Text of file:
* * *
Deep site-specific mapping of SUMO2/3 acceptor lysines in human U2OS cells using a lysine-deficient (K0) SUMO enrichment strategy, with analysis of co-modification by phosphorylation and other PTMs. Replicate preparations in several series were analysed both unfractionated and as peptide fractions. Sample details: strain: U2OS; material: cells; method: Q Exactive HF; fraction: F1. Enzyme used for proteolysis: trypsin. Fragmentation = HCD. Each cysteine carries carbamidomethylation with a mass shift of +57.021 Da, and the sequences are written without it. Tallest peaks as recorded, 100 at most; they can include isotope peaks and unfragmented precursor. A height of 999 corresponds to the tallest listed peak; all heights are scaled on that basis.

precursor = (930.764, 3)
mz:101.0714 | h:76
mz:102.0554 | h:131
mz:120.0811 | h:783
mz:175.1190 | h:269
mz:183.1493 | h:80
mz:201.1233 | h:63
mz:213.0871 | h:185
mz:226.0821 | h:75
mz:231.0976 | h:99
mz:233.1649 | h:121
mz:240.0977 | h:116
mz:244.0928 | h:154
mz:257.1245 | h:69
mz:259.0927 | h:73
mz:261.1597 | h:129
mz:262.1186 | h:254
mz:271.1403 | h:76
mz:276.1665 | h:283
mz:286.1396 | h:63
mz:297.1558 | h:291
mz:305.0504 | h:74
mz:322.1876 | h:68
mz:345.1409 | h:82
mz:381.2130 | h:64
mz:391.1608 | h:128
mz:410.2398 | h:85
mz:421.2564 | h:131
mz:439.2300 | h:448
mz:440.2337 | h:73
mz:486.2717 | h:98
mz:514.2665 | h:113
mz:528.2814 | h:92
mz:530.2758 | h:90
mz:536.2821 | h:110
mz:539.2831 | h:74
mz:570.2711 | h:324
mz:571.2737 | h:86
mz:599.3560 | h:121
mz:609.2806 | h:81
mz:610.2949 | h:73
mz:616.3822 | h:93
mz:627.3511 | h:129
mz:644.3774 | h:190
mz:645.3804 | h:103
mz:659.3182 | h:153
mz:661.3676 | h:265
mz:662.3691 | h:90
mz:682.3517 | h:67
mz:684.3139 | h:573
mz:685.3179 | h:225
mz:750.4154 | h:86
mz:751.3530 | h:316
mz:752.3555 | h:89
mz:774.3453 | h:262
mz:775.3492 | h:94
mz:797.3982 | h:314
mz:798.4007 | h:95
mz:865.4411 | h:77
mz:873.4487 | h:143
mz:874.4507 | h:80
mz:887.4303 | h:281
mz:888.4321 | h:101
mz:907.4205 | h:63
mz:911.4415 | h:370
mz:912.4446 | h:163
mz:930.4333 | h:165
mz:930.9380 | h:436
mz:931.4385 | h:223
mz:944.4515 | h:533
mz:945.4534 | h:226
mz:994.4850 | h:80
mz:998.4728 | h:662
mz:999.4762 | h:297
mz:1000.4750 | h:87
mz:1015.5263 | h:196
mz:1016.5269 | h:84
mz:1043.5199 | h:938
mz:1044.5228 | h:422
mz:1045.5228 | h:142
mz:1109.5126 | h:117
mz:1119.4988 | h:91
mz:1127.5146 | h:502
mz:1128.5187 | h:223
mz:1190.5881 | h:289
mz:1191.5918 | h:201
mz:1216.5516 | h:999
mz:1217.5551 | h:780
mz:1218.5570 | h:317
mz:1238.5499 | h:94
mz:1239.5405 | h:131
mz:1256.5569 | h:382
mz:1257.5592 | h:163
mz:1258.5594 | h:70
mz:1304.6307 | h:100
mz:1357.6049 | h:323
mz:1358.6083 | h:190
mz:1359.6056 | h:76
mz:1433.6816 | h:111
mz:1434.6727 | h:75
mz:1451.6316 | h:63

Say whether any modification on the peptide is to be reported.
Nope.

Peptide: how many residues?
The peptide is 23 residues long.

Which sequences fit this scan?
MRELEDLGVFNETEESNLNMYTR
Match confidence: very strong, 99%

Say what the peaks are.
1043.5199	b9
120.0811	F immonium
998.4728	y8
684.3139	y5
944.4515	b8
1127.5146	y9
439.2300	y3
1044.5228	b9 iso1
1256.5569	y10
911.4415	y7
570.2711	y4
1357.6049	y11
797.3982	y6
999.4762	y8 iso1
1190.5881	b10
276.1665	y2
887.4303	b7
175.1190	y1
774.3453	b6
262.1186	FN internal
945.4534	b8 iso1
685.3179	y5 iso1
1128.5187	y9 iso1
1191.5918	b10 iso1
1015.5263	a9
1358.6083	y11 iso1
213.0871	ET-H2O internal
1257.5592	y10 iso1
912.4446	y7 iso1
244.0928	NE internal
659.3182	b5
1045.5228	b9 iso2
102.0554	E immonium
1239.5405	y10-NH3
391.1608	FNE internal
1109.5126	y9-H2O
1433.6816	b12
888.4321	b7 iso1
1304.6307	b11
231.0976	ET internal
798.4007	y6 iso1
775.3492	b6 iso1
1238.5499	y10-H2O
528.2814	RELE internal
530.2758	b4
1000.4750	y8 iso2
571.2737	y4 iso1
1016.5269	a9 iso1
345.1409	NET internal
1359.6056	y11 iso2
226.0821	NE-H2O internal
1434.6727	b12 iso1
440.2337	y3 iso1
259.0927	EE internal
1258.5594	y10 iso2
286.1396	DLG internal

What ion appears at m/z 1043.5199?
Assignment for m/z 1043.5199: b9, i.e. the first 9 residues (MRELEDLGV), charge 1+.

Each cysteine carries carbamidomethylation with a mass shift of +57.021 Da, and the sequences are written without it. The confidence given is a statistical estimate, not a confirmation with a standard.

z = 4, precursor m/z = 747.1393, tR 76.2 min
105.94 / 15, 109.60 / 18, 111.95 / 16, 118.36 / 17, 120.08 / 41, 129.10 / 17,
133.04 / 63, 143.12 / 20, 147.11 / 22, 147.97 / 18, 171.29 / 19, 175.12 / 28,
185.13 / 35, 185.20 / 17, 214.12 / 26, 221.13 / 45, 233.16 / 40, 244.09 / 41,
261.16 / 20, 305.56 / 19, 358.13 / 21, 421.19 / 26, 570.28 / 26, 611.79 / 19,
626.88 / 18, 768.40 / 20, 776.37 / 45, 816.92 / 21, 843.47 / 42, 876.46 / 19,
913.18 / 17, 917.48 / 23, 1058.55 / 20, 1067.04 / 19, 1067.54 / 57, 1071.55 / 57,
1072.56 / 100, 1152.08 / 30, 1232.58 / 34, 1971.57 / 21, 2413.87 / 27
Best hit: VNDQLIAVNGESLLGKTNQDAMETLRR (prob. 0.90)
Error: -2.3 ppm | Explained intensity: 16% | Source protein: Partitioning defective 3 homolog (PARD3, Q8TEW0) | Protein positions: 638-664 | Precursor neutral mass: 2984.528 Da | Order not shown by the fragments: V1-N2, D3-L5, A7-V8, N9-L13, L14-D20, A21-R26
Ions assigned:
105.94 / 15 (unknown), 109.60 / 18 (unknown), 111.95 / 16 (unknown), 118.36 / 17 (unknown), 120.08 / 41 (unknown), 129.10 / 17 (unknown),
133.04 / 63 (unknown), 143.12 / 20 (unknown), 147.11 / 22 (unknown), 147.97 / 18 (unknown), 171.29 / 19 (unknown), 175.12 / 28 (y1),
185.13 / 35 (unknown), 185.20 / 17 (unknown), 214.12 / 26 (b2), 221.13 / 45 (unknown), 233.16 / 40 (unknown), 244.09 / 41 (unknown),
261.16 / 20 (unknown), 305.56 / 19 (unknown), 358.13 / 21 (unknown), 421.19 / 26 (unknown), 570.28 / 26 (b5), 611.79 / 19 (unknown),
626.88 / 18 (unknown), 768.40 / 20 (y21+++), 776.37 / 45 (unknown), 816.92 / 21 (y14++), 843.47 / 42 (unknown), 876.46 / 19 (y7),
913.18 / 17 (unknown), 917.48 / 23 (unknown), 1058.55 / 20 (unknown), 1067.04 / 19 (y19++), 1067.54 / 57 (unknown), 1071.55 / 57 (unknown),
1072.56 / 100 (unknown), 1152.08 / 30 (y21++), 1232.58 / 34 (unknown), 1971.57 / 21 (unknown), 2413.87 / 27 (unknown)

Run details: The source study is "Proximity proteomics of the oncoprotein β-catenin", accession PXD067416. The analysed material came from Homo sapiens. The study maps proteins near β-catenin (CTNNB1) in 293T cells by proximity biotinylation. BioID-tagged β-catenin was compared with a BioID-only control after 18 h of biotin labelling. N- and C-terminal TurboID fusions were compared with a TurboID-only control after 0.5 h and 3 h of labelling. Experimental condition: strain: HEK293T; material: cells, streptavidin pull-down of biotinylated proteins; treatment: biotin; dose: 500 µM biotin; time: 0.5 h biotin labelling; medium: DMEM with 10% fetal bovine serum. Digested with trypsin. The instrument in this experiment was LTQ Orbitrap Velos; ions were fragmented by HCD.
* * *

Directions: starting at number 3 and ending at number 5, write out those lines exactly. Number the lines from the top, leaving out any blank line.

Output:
mz:101.0714 | h:76
mz:102.0554 | h:131
mz:120.0811 | h:783